I’ve always been big on oatmeal for breakfast. Love to cook it since no stirring is necessary so I’d just leave it well alone and let cook on its own accord. In the meantime I check my sugar, make my bed, and maybe even take a quick shower while my oatmeal is happily cooking on a low heat. I’ve been doing this for years, and old habits die hard.
Now that I’m blessed with diabetes, I started reading labels and looking for the carbs. The Nutrition Panel states that serving size is half a cup or 40g dry. Then, there is ZERO sodium, ZERO cholesterol and 28g total carbs.
This term, TOTAL CARBS, is in my opinion, one of the most confusing things in the world. I’ve always disregarded the fiber content as it has no bearing on the blood sugar. Now I’ve found an ally in the about.com website. It has a definition for the Effective Carbs Count (ECC) aka Net Carbs.
ECC is defined as the amount of carbs in a food that the body is able to utilize for energy. Since fiber is a carb which “passes through” the gastrointestinal tract, it is SUBTRACTED from the total carbs count. I knew it, I knew it, I knew it.
For example, one cup of raw broccoli flowerets has a total of about 4 grams of carbs. However, 2 of those grams come from fiber. Since the body gets no calories from the fiber portion (and there is no rise in blood sugar from it), we can say that there are 2 grams ECC in the broccoli. Yep, only 2 versus 4 of the total carbs.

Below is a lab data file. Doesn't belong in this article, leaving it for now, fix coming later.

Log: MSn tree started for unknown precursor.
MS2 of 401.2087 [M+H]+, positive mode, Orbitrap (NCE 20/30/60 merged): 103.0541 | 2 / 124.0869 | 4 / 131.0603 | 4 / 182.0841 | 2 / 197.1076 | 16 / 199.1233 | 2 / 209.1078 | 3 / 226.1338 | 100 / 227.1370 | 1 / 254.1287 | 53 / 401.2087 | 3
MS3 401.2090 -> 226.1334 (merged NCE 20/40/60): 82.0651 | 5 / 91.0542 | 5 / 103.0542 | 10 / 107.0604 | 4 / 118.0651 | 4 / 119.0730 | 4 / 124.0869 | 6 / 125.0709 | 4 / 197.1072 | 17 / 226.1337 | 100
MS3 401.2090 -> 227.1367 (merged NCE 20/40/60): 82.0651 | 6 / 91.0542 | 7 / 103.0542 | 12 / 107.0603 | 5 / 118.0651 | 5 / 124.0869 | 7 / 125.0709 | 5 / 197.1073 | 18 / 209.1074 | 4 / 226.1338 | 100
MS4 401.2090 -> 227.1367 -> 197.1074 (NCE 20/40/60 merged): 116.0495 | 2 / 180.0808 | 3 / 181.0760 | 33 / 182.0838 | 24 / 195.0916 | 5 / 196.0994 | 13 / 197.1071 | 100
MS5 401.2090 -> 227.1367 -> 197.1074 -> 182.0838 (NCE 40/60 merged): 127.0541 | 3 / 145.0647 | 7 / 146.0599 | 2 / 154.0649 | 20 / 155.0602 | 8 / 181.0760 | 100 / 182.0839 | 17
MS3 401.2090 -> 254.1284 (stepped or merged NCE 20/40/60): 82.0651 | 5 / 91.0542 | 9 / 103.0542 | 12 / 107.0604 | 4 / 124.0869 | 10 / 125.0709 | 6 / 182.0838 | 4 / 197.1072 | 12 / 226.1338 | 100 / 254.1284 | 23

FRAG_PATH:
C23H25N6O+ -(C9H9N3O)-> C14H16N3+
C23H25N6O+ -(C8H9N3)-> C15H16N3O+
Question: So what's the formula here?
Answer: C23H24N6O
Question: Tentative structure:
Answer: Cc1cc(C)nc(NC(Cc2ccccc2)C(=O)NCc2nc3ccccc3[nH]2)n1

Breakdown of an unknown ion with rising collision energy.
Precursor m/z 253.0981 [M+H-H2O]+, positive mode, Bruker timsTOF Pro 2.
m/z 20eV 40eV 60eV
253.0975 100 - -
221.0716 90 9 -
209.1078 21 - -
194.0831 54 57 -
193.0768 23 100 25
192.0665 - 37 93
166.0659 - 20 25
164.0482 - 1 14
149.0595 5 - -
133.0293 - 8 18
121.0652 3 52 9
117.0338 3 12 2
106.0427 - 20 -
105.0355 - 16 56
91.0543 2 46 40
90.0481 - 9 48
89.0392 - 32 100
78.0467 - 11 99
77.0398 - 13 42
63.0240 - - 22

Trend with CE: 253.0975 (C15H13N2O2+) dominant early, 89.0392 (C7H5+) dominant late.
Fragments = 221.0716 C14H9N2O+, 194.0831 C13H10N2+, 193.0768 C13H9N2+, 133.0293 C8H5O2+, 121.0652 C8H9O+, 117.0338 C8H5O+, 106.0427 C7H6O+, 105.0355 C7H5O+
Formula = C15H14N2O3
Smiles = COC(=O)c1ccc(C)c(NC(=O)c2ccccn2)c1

Back to the oats; they are not all created the same, says about.com website.
Oat kernels are processed in a variety of ways which are closely related to the impact on blood sugar. In general, the less the cooking time the oats require, the more glycemic the oats will be. I’ve never thought about it. Up to this point, all I knew was that there was an instant oatmeal and, well, regular. You live and learn.
I kept on reading with my eyes wide open. Here now, the 5 general types of oats.
– Groats. These are whole oat kernels. They require the longest cooking time, like soaking overnight, and because of this have the least impact on BG.
– Steel-Cut Oats aka coarse-cut, Irish, or Scotch oats. In steel-cut oats, the kernels are cut into 2 or 3 pieces, making them cook faster than groats which is about 10-15 min.
– Rolled Oats. This is what we usually think of as oatmeal. The whole oat kernel is steamed, rolled, steamed again and toasted. Thanks to this process, the oats are partially cooked; they cause a faster and higher blood sugar rise.
– Quick-Cooking Oats. These are similar to rolled oats but broken into smaller pieces so they’ll cook faster.
– Instant Oatmeal. These are the rolled oats that are pre-cooked and then dried; usually flavorings & sugar are added. These are best avoided by us diabetics.
I think that from now on I’ll be using Steel-Cut Oats because there is no way that I soak oats overnight. Oats, of all things. This isn’t happening. I just can’t bring myself to do that. In my understanding, oats are put into a pot, covered with water and cooked. Soak them? Thanks but no thanks.
If however my readers want to soak oats, please suit yourself.
Bottom Line: oatmeal in moderation is still my breakfast of choice.